• Last week: 11–5; Season: 11–5 (.688).
• Best pick in Week 1: Green Bay 31, Chicago 22 (actual score: Packers 31–23).
• Worst pick in Week 1: Minnesota 34, San Francisco 17 (actual score: 49ers 20–3).
As noted here on Wednesday, a short-week trip to Kansas City’s raucous Arrowhead Stadium represents the wrong place and the wrong time for any 39-year-old quarterback, let alone Denver’s Peyton Manning, with his limited mobility, questionable arm strength and a rebuilt offensive line that has replaced four starters from 2014. The Broncos’ transitioning offense is searching for its identity this September, and Arrowhead is far from the best place to find it.
The Chiefs’ fearsome pass rush dropped Houston quarterbacks five times in an impressive season-opening road win on Sunday, one sack more than Manning absorbed at home against Baltimore. Manning threw for just 175 yards, the third time in six games he’s been held under 200 yards, and counting his preseason work, Denver’s first-team offense has now been touchdown-less in 21 possessions this year. Manning calls the Broncos offense “a work in progress,” but so far there has been little progress to show for Denver’s work.
Manning has owned the Chiefs over the course of his long career, going 13–1 against them, including in the playoffs, and beating them a Kansas City-record tying eight times in a row dating to 2007. He’s 6–0 against Kansas City with Denver, with the Broncos going 17–1 in AFC West games since Manning joined them in 2012, including a 9–0 mark on the road in the division. But that was then, and this is now, and the Chiefs seem primed for payback.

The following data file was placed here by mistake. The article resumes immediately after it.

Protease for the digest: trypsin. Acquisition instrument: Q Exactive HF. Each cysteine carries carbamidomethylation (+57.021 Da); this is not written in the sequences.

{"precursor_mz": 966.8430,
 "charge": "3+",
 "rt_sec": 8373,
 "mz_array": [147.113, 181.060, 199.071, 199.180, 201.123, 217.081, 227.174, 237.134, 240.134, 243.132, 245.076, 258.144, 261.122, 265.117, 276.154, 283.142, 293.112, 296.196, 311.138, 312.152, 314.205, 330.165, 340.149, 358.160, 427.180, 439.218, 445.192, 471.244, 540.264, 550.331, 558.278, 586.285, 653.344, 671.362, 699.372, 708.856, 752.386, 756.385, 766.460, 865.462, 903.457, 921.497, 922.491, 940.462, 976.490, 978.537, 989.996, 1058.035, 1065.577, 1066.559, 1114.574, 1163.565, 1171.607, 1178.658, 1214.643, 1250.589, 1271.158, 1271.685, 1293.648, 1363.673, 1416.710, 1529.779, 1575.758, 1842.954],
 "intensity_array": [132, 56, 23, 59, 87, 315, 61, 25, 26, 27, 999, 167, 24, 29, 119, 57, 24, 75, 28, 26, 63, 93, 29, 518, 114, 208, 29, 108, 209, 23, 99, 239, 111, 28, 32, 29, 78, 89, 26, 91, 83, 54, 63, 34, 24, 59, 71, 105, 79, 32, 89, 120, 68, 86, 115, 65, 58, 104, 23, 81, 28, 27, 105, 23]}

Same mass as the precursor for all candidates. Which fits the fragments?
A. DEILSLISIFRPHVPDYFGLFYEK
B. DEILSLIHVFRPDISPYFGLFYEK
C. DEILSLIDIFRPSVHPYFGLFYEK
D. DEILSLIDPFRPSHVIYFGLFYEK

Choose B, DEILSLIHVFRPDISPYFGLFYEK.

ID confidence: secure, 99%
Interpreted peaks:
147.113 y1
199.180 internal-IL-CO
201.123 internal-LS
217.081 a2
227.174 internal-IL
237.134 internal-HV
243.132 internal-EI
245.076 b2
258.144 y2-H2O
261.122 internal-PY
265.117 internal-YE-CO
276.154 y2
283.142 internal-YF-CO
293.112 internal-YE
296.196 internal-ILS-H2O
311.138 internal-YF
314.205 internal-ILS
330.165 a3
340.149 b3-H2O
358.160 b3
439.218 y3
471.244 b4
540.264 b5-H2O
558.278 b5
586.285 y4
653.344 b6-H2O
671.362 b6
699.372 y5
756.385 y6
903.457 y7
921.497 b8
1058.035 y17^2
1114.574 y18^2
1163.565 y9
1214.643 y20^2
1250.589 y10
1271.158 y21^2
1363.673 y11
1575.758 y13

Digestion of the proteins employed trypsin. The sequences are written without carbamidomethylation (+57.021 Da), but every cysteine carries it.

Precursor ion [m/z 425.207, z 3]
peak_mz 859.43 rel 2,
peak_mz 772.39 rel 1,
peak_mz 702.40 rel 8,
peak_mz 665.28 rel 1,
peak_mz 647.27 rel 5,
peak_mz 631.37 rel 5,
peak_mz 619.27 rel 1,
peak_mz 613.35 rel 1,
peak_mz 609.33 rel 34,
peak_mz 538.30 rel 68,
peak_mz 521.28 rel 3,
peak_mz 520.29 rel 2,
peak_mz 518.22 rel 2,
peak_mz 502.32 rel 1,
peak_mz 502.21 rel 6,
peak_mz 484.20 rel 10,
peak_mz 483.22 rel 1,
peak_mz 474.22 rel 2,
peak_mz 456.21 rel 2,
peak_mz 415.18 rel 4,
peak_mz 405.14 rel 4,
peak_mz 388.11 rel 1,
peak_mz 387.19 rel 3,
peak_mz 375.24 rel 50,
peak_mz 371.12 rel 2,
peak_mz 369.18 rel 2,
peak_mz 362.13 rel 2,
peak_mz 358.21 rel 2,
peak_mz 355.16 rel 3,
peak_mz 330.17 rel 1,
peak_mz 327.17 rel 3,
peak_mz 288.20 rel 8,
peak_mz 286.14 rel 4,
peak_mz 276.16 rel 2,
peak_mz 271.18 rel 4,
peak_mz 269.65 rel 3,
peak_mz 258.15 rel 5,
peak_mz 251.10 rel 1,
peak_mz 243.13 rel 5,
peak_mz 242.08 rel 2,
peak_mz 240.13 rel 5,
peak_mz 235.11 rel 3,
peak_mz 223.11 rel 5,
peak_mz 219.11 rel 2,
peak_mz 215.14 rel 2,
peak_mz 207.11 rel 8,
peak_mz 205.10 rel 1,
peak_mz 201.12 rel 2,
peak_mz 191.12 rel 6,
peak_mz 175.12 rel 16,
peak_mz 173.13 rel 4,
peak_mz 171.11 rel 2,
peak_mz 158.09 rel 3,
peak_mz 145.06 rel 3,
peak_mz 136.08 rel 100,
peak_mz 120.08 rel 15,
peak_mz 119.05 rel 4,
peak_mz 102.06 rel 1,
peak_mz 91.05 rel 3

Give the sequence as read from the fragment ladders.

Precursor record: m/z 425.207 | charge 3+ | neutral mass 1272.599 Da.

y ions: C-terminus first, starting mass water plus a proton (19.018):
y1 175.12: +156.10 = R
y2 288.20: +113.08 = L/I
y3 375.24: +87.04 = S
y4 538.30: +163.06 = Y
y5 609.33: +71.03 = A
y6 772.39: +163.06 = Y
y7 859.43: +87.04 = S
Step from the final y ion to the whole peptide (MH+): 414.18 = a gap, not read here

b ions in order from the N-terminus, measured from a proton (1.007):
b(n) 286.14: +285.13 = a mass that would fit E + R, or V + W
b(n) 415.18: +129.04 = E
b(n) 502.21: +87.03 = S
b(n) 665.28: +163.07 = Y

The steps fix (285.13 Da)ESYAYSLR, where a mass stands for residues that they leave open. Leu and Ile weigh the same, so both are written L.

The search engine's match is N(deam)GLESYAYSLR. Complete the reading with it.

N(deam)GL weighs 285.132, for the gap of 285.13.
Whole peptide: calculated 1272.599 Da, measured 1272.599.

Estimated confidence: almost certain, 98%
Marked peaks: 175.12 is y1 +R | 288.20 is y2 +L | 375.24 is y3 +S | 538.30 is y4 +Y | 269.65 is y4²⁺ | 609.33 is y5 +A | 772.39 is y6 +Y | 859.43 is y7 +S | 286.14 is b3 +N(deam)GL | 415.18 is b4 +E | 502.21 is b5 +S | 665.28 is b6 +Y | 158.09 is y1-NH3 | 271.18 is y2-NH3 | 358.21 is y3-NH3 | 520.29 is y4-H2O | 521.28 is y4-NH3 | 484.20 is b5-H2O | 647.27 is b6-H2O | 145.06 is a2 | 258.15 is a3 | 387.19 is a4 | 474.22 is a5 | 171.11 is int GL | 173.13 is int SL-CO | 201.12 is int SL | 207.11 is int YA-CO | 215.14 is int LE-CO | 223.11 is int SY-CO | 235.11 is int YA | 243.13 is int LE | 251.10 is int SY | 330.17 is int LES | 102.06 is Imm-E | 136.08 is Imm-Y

Kansas City has an athletically gifted defense that speeds up a quarterback’s decision-making and creates a series of dirty pass pockets to contend with. And that’s where the slow-moving Manning will have his hands full with the Chiefs speed rush. Opponents had better be able to hit some big plays against K.C., because long, methodical, mistake-free drives aren’t likely to unfold. And once the crowd noise is factored in, an opponent’s offensive execution grows even more difficult.
On offense, Kansas City quarterback Alex Smith has never had more weapons to work with as a Chief, and his three-touchdown-pass showing in the first half—two to tight end Travis Kelce and one to running back Jamaal Charles—against Houston displayed the explosiveness that has been missing his first two seasons in town. Both of these defenses could be top-five material this season, but for a change, the Chiefs have the higher ceiling on offense, and the better overall team. This is Kansas City’s best chance to beat Manning in more than a decade, and the time finally feels right.